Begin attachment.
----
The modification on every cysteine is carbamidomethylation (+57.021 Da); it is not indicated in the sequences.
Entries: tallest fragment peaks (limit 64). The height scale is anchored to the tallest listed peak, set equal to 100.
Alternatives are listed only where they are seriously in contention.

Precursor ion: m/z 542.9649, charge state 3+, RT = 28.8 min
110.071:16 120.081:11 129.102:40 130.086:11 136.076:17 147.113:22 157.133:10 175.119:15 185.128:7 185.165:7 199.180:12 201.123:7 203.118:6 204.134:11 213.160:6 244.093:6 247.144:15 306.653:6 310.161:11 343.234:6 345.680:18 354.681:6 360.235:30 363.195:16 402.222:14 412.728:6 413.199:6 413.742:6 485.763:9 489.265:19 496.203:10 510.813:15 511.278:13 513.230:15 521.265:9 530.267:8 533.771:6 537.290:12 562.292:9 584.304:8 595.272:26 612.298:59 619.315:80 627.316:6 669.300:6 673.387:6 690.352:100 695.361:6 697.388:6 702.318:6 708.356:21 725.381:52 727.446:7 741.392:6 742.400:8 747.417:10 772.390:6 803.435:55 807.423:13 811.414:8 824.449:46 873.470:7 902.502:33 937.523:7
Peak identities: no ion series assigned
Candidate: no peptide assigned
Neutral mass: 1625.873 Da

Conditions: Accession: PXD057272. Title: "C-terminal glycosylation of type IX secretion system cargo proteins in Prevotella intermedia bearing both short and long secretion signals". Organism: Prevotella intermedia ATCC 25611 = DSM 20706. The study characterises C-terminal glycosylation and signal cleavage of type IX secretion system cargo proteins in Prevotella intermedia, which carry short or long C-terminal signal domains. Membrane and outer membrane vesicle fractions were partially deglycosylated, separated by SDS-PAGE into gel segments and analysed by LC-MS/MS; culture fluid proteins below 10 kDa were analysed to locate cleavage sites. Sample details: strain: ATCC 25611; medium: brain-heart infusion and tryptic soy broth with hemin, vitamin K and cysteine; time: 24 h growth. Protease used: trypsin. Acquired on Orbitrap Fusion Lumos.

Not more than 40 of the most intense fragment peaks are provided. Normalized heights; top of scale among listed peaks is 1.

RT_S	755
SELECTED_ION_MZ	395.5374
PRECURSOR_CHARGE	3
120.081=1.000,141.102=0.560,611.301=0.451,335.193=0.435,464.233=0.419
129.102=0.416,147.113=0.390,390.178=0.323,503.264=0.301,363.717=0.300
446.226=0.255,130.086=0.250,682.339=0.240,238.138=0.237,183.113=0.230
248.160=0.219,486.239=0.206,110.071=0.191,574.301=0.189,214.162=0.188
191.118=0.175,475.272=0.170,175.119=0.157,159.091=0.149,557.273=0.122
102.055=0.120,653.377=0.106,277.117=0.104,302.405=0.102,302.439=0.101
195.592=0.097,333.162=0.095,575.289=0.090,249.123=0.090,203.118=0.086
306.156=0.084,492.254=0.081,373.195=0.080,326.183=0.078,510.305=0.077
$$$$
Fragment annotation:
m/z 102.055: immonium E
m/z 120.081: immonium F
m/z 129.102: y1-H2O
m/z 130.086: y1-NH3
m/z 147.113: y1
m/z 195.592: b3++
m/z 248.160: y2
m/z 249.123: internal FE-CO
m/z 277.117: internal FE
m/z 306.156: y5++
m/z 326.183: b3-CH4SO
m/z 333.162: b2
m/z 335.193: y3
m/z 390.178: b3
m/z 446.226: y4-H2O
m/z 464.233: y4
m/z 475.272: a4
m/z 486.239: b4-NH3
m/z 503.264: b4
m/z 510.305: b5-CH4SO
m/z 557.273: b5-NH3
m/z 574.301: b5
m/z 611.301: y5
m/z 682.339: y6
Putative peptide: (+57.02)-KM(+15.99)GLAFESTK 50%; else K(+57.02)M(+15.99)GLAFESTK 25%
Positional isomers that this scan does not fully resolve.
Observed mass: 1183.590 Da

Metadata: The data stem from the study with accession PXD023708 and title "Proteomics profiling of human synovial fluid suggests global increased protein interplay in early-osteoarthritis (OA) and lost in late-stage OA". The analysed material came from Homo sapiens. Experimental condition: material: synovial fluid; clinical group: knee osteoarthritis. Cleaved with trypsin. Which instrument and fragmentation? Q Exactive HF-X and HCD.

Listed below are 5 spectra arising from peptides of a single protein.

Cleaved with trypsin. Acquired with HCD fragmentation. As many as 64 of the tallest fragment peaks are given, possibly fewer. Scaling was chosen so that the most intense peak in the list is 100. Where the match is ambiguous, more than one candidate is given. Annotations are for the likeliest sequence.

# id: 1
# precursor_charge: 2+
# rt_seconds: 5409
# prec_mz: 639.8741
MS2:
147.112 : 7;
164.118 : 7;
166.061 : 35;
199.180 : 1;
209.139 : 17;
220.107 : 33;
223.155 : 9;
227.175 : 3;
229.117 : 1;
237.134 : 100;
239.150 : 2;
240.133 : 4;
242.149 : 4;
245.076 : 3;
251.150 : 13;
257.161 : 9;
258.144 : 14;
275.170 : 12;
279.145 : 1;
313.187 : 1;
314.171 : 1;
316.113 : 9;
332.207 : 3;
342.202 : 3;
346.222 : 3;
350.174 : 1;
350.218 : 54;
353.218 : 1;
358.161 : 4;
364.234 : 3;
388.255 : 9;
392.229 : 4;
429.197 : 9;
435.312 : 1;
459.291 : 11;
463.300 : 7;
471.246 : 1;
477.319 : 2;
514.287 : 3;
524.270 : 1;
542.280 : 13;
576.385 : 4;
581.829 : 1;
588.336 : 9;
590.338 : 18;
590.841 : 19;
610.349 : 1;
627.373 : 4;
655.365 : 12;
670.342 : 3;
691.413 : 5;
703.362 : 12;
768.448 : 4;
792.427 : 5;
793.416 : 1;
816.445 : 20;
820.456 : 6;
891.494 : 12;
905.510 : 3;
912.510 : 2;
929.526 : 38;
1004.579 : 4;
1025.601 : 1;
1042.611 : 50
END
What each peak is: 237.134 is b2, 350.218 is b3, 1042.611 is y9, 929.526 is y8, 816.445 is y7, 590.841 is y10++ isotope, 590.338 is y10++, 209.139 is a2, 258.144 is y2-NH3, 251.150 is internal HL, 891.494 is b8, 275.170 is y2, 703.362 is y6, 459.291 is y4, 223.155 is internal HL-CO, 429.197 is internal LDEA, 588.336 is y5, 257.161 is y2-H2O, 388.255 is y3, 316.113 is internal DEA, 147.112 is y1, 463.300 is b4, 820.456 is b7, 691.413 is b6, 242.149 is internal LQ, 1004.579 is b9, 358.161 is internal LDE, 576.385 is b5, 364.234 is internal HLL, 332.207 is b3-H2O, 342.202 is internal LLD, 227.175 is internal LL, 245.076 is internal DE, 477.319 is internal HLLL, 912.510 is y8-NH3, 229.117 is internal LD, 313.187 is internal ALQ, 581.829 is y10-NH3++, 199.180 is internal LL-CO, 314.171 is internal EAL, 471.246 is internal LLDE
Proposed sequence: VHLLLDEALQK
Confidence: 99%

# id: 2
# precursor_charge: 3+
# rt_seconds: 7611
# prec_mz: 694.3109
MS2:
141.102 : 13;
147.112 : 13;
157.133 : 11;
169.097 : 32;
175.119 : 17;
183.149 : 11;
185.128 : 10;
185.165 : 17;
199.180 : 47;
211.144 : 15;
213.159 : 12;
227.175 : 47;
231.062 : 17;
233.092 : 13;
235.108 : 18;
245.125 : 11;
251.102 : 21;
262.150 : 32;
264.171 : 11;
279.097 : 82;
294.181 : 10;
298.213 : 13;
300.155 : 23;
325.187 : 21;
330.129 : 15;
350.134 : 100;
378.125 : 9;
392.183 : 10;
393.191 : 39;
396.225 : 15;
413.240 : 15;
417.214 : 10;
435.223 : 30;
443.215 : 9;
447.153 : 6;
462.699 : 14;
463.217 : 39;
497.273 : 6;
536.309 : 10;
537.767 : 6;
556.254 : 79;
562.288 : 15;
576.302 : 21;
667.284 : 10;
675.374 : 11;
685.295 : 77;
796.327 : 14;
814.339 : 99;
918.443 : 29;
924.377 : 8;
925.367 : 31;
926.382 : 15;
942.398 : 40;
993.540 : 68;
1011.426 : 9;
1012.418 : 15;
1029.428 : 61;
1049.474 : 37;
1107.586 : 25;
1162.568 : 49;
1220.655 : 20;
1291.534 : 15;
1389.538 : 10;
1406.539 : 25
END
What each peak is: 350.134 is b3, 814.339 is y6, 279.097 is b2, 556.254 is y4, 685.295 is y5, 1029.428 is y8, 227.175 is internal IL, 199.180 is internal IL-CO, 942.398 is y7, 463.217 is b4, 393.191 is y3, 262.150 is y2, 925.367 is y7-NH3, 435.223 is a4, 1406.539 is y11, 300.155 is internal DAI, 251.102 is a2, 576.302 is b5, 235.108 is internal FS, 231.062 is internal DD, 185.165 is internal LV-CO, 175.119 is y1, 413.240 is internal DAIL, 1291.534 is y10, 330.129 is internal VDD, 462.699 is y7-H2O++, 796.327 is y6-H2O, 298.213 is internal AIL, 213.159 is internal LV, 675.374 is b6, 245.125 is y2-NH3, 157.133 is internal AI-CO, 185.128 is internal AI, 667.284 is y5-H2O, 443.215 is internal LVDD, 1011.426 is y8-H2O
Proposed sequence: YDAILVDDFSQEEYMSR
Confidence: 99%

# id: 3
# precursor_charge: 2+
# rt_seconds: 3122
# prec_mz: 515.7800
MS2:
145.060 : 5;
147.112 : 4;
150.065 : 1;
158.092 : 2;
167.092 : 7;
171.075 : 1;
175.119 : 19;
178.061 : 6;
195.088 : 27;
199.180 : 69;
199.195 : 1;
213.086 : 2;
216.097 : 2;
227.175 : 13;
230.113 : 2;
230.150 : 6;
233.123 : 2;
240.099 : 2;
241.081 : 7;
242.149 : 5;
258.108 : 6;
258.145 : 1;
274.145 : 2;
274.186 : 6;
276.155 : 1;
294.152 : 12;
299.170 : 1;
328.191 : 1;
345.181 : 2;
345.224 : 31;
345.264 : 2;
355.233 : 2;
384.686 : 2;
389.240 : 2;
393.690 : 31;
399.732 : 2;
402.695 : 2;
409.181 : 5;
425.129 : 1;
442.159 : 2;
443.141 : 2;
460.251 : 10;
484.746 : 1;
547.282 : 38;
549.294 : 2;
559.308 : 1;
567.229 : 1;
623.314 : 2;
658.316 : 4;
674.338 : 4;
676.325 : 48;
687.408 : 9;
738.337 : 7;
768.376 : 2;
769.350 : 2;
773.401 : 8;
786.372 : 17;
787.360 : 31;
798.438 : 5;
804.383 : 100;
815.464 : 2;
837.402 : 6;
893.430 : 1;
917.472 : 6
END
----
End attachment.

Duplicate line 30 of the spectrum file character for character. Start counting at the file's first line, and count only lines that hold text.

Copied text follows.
m/z 248.160: y2